SYRACUSE The business model Steven Morris and Sara O'Mahoney employed with their Westcott Street bike shop, Mello Velo, is an old standard: find a gap, and fill it.
"We saw a need," Morris said simply. Existing bicycle shops in the Syracuse area tend to cater to a specialized clientele. "They're great if you're a triathelete. But for the average Joe, it can be kind of overwhelming."
So last November -- yes, November -- the pair opened the doors to their shop. On the second floor, in a neighborhood where more than one bike shop had failed previously.
In Syracuse -- a city considered among many cyclists and advocates of the sport to be extremely un-friendly for biking.
But by the end of the first unusually warm week of April, the shop had completely sold out its stock of used bikes, and it was clear that Morris and O'Mahoney had found a niche.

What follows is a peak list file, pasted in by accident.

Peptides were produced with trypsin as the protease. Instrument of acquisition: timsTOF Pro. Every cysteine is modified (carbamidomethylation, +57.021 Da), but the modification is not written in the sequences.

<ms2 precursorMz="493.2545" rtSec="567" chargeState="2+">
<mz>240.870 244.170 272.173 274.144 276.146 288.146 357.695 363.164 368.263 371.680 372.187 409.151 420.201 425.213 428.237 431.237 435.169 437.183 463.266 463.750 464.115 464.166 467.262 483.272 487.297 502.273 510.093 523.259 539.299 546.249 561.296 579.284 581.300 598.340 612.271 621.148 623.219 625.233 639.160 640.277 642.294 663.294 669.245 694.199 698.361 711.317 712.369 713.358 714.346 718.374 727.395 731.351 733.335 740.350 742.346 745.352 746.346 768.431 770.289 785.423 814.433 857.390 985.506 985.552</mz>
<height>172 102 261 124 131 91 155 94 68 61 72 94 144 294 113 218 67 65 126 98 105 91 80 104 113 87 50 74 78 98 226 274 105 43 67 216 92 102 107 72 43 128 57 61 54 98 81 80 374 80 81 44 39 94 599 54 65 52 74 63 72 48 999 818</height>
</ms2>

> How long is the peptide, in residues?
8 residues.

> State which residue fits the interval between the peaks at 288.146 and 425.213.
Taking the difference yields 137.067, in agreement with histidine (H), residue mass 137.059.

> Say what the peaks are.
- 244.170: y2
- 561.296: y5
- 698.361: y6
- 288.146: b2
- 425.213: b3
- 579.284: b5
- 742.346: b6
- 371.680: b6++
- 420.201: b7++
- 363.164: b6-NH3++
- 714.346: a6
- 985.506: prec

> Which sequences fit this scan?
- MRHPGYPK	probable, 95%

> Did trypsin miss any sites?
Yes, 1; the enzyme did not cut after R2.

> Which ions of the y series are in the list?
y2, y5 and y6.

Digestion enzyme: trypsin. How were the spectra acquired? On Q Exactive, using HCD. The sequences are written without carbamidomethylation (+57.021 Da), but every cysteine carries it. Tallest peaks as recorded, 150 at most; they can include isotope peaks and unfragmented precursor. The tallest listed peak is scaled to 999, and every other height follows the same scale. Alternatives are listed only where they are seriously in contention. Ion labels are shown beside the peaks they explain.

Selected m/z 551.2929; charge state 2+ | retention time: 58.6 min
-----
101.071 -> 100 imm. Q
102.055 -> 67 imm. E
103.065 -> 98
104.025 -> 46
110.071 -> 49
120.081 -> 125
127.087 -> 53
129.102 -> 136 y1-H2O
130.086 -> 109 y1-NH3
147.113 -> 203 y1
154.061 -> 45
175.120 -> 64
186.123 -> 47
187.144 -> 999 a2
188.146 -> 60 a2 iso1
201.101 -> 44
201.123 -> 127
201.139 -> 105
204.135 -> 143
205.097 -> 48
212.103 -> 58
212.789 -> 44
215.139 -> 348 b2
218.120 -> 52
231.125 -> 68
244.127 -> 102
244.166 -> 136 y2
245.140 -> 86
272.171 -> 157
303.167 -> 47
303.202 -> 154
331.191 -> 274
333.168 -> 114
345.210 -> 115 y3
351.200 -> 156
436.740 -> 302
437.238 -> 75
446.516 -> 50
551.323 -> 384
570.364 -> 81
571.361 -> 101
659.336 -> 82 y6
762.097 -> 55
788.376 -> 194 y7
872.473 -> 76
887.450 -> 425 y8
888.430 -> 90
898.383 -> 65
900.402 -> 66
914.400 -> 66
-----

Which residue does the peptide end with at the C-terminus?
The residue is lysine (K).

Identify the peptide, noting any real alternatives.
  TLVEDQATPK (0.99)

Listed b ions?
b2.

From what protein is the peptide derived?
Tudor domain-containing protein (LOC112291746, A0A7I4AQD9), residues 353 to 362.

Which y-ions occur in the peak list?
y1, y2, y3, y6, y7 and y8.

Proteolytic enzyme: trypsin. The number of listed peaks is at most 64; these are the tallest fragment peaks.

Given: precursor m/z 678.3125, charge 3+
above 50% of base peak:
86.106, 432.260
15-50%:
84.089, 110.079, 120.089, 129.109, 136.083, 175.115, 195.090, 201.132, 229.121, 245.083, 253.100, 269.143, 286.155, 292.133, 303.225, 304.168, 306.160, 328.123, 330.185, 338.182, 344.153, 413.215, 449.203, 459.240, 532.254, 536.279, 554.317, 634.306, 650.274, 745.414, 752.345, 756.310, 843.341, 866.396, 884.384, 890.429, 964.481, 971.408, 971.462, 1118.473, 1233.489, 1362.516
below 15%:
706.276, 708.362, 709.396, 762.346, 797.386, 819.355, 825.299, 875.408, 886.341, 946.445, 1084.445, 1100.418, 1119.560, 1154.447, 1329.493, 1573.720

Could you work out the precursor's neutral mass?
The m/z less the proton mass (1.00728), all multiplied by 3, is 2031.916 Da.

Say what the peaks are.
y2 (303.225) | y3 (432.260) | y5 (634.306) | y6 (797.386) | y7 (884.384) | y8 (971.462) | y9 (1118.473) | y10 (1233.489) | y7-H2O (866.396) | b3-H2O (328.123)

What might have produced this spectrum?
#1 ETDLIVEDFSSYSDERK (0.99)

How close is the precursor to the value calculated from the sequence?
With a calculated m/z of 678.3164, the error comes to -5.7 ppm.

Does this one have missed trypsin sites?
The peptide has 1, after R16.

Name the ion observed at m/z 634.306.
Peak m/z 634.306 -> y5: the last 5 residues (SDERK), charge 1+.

Setting the scene
Part of what Morris and O'Mahoney hoped to accomplish, aside from running a successful business, was to help develop a vibrant local cycling community, and already glints of growth are evident.
Between 20 and 40 cyclists, from casual riders to racers, gather each Thursday outside Mello Velo for a group ride around Syracuse.
"We have new people every week," said Adam Lindaman, a cyclist who works at Mello Velo.
Lindaman, who uses his bike to commute to work, is also one of the regular hardcourt bike polo players, a sport new to Syracuse but well-known in bigger cities with more established cycling communities.
He and fellow cyclist Neil Hueber agree that there's been a marked shift in the popularity of bicycling in Syracuse -- more people are interested, and they're taking it more seriously.
And the increased popularity isn't limited to college students or the Westcott neighborhood.